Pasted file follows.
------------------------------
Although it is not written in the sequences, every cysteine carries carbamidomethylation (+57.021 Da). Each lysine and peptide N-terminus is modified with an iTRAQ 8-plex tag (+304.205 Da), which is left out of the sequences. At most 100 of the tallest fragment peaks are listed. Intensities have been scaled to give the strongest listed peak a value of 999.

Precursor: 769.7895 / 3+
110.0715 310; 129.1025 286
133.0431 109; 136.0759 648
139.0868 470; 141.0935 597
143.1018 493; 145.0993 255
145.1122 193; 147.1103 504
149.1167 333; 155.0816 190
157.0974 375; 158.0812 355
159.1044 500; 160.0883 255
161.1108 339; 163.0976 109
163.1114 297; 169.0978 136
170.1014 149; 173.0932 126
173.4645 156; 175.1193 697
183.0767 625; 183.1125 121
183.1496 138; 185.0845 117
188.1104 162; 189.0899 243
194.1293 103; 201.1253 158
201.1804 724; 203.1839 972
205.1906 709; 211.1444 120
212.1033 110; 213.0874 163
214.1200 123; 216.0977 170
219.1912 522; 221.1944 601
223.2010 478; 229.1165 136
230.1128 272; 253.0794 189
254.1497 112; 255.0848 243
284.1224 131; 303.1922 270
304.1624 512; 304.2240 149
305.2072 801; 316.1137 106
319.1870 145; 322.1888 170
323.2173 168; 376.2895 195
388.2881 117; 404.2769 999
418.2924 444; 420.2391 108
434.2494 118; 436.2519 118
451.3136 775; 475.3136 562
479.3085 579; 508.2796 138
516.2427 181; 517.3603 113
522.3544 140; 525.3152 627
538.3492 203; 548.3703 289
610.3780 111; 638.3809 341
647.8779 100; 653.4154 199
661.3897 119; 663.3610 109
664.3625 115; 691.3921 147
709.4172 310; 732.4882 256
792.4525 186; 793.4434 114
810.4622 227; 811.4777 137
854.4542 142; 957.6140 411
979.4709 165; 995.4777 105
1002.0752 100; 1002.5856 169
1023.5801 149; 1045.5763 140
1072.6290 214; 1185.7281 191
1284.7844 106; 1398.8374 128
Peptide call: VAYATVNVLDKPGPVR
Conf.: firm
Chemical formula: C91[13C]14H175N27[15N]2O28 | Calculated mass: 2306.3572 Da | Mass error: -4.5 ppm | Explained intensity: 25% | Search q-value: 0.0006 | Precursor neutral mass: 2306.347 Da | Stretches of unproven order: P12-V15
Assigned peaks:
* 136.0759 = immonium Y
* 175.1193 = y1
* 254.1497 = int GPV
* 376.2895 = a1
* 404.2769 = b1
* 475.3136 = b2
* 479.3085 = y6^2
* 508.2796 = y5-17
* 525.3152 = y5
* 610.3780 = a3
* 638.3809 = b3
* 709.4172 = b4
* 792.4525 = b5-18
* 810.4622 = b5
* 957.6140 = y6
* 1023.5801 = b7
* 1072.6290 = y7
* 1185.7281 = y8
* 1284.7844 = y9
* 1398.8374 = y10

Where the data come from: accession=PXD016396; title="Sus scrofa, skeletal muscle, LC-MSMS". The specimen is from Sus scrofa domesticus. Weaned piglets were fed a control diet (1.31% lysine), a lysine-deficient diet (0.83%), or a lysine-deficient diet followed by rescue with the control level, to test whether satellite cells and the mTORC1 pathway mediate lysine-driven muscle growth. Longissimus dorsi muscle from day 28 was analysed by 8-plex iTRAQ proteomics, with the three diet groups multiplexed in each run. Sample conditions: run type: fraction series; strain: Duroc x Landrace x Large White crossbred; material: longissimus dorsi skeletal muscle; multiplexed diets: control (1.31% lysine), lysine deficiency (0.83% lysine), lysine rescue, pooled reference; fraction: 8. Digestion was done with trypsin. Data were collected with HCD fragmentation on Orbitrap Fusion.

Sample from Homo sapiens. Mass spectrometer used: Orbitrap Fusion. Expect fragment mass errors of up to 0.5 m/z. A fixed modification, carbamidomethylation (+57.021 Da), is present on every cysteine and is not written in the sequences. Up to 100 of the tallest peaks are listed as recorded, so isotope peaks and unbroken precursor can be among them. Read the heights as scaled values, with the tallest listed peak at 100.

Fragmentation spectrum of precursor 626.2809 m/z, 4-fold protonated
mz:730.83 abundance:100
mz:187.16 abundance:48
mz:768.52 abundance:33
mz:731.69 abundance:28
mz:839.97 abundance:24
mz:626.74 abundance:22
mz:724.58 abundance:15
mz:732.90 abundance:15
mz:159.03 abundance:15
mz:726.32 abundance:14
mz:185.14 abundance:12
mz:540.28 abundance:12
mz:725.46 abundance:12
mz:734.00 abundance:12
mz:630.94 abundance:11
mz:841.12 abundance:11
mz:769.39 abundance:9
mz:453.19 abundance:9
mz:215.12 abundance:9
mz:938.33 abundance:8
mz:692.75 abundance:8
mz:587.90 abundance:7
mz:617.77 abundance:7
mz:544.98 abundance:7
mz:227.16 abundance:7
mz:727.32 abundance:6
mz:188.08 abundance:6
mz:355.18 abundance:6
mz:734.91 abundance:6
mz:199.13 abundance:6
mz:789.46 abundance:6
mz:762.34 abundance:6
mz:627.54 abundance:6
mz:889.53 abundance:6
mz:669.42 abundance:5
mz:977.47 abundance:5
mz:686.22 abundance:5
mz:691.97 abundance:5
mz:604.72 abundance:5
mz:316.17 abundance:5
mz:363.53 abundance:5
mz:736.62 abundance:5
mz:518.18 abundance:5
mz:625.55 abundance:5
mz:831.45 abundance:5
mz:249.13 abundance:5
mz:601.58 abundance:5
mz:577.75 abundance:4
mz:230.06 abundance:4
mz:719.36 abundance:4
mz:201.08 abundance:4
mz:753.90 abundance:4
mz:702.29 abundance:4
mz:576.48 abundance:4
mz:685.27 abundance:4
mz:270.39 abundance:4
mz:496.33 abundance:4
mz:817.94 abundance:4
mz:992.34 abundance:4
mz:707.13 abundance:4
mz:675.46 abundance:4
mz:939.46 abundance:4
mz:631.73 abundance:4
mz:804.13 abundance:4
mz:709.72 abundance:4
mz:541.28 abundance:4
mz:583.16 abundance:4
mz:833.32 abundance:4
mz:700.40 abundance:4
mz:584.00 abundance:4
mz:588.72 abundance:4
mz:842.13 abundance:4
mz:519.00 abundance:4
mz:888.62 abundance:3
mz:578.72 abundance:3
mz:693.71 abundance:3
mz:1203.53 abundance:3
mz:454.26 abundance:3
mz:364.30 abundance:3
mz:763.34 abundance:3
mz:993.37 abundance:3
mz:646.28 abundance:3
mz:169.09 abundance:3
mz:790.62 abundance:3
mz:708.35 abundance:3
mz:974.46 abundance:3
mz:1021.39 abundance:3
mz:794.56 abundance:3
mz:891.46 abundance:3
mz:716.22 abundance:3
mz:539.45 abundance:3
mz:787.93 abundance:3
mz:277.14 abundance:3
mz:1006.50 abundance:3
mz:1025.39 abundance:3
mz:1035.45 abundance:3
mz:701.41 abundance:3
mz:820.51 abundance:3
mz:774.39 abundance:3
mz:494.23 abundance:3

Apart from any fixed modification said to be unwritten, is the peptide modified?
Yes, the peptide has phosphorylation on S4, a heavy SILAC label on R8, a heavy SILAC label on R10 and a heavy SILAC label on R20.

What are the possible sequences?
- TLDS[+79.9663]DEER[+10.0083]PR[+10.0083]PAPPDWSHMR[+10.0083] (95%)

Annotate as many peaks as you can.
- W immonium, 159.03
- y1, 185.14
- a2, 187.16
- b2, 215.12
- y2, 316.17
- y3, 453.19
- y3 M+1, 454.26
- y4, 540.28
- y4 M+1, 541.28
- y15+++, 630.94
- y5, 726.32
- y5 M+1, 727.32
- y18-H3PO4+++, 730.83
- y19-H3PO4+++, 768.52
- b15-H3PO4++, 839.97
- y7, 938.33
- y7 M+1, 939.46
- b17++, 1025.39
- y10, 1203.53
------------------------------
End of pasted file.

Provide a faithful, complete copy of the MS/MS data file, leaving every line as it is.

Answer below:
Although it is not written in the sequences, every cysteine carries carbamidomethylation (+57.021 Da). Each lysine and peptide N-terminus is modified with an iTRAQ 8-plex tag (+304.205 Da), which is left out of the sequences. At most 100 of the tallest fragment peaks are listed. Intensities have been scaled to give the strongest listed peak a value of 999.

Precursor: 769.7895 / 3+
110.0715 310; 129.1025 286
133.0431 109; 136.0759 648
139.0868 470; 141.0935 597
143.1018 493; 145.0993 255
145.1122 193; 147.1103 504
149.1167 333; 155.0816 190
157.0974 375; 158.0812 355
159.1044 500; 160.0883 255
161.1108 339; 163.0976 109
163.1114 297; 169.0978 136
170.1014 149; 173.0932 126
173.4645 156; 175.1193 697
183.0767 625; 183.1125 121
183.1496 138; 185.0845 117
188.1104 162; 189.0899 243
194.1293 103; 201.1253 158
201.1804 724; 203.1839 972
205.1906 709; 211.1444 120
212.1033 110; 213.0874 163
214.1200 123; 216.0977 170
219.1912 522; 221.1944 601
223.2010 478; 229.1165 136
230.1128 272; 253.0794 189
254.1497 112; 255.0848 243
284.1224 131; 303.1922 270
304.1624 512; 304.2240 149
305.2072 801; 316.1137 106
319.1870 145; 322.1888 170
323.2173 168; 376.2895 195
388.2881 117; 404.2769 999
418.2924 444; 420.2391 108
434.2494 118; 436.2519 118
451.3136 775; 475.3136 562
479.3085 579; 508.2796 138
516.2427 181; 517.3603 113
522.3544 140; 525.3152 627
538.3492 203; 548.3703 289
610.3780 111; 638.3809 341
647.8779 100; 653.4154 199
661.3897 119; 663.3610 109
664.3625 115; 691.3921 147
709.4172 310; 732.4882 256
792.4525 186; 793.4434 114
810.4622 227; 811.4777 137
854.4542 142; 957.6140 411
979.4709 165; 995.4777 105
1002.0752 100; 1002.5856 169
1023.5801 149; 1045.5763 140
1072.6290 214; 1185.7281 191
1284.7844 106; 1398.8374 128
Peptide call: VAYATVNVLDKPGPVR
Conf.: firm
Chemical formula: C91[13C]14H175N27[15N]2O28 | Calculated mass: 2306.3572 Da | Mass error: -4.5 ppm | Explained intensity: 25% | Search q-value: 0.0006 | Precursor neutral mass: 2306.347 Da | Stretches of unproven order: P12-V15
Assigned peaks:
* 136.0759 = immonium Y
* 175.1193 = y1
* 254.1497 = int GPV
* 376.2895 = a1
* 404.2769 = b1
* 475.3136 = b2
* 479.3085 = y6^2
* 508.2796 = y5-17
* 525.3152 = y5
* 610.3780 = a3
* 638.3809 = b3
* 709.4172 = b4
* 792.4525 = b5-18
* 810.4622 = b5
* 957.6140 = y6
* 1023.5801 = b7
* 1072.6290 = y7
* 1185.7281 = y8
* 1284.7844 = y9
* 1398.8374 = y10

Where the data come from: accession=PXD016396; title="Sus scrofa, skeletal muscle, LC-MSMS". The specimen is from Sus scrofa domesticus. Weaned piglets were fed a control diet (1.31% lysine), a lysine-deficient diet (0.83%), or a lysine-deficient diet followed by rescue with the control level, to test whether satellite cells and the mTORC1 pathway mediate lysine-driven muscle growth. Longissimus dorsi muscle from day 28 was analysed by 8-plex iTRAQ proteomics, with the three diet groups multiplexed in each run. Sample conditions: run type: fraction series; strain: Duroc x Landrace x Large White crossbred; material: longissimus dorsi skeletal muscle; multiplexed diets: control (1.31% lysine), lysine deficiency (0.83% lysine), lysine rescue, pooled reference; fraction: 8. Digestion was done with trypsin. Data were collected with HCD fragmentation on Orbitrap Fusion.

Sample from Homo sapiens. Mass spectrometer used: Orbitrap Fusion. Expect fragment mass errors of up to 0.5 m/z. A fixed modification, carbamidomethylation (+57.021 Da), is present on every cysteine and is not written in the sequences. Up to 100 of the tallest peaks are listed as recorded, so isotope peaks and unbroken precursor can be among them. Read the heights as scaled values, with the tallest listed peak at 100.

Fragmentation spectrum of precursor 626.2809 m/z, 4-fold protonated
mz:730.83 abundance:100
mz:187.16 abundance:48
mz:768.52 abundance:33
mz:731.69 abundance:28
mz:839.97 abundance:24
mz:626.74 abundance:22
mz:724.58 abundance:15
mz:732.90 abundance:15
mz:159.03 abundance:15
mz:726.32 abundance:14
mz:185.14 abundance:12
mz:540.28 abundance:12
mz:725.46 abundance:12
mz:734.00 abundance:12
mz:630.94 abundance:11
mz:841.12 abundance:11
mz:769.39 abundance:9
mz:453.19 abundance:9
mz:215.12 abundance:9
mz:938.33 abundance:8
mz:692.75 abundance:8
mz:587.90 abundance:7
mz:617.77 abundance:7
mz:544.98 abundance:7
mz:227.16 abundance:7
mz:727.32 abundance:6
mz:188.08 abundance:6
mz:355.18 abundance:6
mz:734.91 abundance:6
mz:199.13 abundance:6
mz:789.46 abundance:6
mz:762.34 abundance:6
mz:627.54 abundance:6
mz:889.53 abundance:6
mz:669.42 abundance:5
mz:977.47 abundance:5
mz:686.22 abundance:5
mz:691.97 abundance:5
mz:604.72 abundance:5
mz:316.17 abundance:5
mz:363.53 abundance:5
mz:736.62 abundance:5
mz:518.18 abundance:5
mz:625.55 abundance:5
mz:831.45 abundance:5
mz:249.13 abundance:5
mz:601.58 abundance:5
mz:577.75 abundance:4
mz:230.06 abundance:4
mz:719.36 abundance:4
mz:201.08 abundance:4
mz:753.90 abundance:4
mz:702.29 abundance:4
mz:576.48 abundance:4
mz:685.27 abundance:4
mz:270.39 abundance:4
mz:496.33 abundance:4
mz:817.94 abundance:4
mz:992.34 abundance:4
mz:707.13 abundance:4
mz:675.46 abundance:4
mz:939.46 abundance:4
mz:631.73 abundance:4
mz:804.13 abundance:4
mz:709.72 abundance:4
mz:541.28 abundance:4
mz:583.16 abundance:4
mz:833.32 abundance:4
mz:700.40 abundance:4
mz:584.00 abundance:4
mz:588.72 abundance:4
mz:842.13 abundance:4
mz:519.00 abundance:4
mz:888.62 abundance:3
mz:578.72 abundance:3
mz:693.71 abundance:3
mz:1203.53 abundance:3
mz:454.26 abundance:3
mz:364.30 abundance:3
mz:763.34 abundance:3
mz:993.37 abundance:3
mz:646.28 abundance:3
mz:169.09 abundance:3
mz:790.62 abundance:3
mz:708.35 abundance:3
mz:974.46 abundance:3
mz:1021.39 abundance:3
mz:794.56 abundance:3
mz:891.46 abundance:3
mz:716.22 abundance:3
mz:539.45 abundance:3
mz:787.93 abundance:3
mz:277.14 abundance:3
mz:1006.50 abundance:3
mz:1025.39 abundance:3
mz:1035.45 abundance:3
mz:701.41 abundance:3
mz:820.51 abundance:3
mz:774.39 abundance:3
mz:494.23 abundance:3

Apart from any fixed modification said to be unwritten, is the peptide modified?
Yes, the peptide has phosphorylation on S4, a heavy SILAC label on R8, a heavy SILAC label on R10 and a heavy SILAC label on R20.

What are the possible sequences?
- TLDS[+79.9663]DEER[+10.0083]PR[+10.0083]PAPPDWSHMR[+10.0083] (95%)

Annotate as many peaks as you can.
- W immonium, 159.03
- y1, 185.14
- a2, 187.16
- b2, 215.12
- y2, 316.17
- y3, 453.19
- y3 M+1, 454.26
- y4, 540.28
- y4 M+1, 541.28
- y15+++, 630.94
- y5, 726.32
- y5 M+1, 727.32
- y18-H3PO4+++, 730.83
- y19-H3PO4+++, 768.52
- b15-H3PO4++, 839.97
- y7, 938.33
- y7 M+1, 939.46
- b17++, 1025.39
- y10, 1203.53